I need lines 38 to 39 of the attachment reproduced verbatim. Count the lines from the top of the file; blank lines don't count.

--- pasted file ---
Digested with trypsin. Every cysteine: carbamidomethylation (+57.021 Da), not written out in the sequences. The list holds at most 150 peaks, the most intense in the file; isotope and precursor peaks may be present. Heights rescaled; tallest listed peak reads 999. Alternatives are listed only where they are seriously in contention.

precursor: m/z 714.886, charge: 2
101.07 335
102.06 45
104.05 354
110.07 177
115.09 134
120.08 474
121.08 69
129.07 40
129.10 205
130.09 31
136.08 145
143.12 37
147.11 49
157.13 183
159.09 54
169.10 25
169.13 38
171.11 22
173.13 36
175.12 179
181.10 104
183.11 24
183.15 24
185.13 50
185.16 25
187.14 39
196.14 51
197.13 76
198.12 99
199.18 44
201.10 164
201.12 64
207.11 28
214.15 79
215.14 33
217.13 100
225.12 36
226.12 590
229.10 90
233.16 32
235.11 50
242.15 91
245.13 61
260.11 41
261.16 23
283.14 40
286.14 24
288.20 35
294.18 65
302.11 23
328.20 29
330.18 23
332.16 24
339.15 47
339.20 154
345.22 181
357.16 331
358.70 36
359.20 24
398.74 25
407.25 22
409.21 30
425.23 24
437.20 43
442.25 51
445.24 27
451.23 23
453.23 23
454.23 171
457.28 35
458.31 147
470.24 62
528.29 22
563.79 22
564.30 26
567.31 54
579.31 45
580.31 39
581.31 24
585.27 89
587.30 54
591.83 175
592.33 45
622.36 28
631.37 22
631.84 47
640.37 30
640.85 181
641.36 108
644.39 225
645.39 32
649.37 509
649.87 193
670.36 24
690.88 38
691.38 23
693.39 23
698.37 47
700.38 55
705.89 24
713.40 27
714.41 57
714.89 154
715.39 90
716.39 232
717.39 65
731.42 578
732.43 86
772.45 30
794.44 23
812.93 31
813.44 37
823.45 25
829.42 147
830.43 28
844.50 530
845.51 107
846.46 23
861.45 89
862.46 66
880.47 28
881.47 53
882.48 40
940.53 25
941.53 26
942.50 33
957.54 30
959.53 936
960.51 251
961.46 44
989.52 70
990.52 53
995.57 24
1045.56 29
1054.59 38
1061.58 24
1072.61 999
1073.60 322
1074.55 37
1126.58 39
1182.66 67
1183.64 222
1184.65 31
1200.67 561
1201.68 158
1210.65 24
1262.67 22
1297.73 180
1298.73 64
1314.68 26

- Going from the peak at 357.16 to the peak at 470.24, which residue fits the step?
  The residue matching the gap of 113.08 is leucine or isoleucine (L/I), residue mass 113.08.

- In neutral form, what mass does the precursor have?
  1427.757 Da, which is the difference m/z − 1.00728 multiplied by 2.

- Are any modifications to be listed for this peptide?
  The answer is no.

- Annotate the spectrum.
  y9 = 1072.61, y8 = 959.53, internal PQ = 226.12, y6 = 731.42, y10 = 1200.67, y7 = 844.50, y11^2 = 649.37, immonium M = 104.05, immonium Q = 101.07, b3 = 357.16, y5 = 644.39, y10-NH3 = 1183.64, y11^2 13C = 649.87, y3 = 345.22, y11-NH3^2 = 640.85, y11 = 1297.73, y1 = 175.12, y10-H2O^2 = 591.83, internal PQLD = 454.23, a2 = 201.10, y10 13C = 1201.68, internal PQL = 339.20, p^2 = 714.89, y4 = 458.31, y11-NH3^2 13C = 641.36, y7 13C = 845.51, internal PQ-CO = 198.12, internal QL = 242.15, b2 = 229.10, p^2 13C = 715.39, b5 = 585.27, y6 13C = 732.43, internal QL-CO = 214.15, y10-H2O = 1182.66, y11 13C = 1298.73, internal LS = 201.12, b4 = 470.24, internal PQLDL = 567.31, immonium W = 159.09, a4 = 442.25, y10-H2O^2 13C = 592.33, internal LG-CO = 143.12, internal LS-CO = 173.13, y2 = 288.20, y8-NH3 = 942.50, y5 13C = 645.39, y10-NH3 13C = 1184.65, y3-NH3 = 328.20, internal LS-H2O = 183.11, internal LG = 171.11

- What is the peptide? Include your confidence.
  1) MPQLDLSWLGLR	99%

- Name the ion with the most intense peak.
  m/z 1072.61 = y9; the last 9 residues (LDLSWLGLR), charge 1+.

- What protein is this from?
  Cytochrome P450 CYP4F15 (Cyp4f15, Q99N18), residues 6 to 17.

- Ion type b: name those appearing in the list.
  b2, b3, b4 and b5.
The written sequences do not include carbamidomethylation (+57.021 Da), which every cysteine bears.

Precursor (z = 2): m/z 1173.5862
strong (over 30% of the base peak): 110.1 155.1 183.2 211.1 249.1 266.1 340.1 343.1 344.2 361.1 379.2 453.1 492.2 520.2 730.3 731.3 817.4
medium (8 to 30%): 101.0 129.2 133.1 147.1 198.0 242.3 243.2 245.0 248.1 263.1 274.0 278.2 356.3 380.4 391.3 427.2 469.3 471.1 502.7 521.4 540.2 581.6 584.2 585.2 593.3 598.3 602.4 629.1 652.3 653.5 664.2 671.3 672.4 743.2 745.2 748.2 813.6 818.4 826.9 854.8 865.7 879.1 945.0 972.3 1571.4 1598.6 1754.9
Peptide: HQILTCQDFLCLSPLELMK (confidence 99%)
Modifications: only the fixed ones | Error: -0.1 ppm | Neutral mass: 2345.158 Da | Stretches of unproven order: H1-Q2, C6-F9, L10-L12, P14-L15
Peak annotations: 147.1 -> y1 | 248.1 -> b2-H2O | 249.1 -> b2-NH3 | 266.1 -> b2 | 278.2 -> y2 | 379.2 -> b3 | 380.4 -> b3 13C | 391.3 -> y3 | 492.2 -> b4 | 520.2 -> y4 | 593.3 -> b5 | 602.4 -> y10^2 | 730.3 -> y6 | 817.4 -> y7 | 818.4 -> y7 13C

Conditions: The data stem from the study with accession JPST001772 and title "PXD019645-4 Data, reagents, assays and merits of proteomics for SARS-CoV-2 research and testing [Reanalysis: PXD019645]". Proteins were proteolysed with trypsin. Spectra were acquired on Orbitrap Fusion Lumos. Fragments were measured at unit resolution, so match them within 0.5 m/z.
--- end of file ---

217.13 100
225.12 36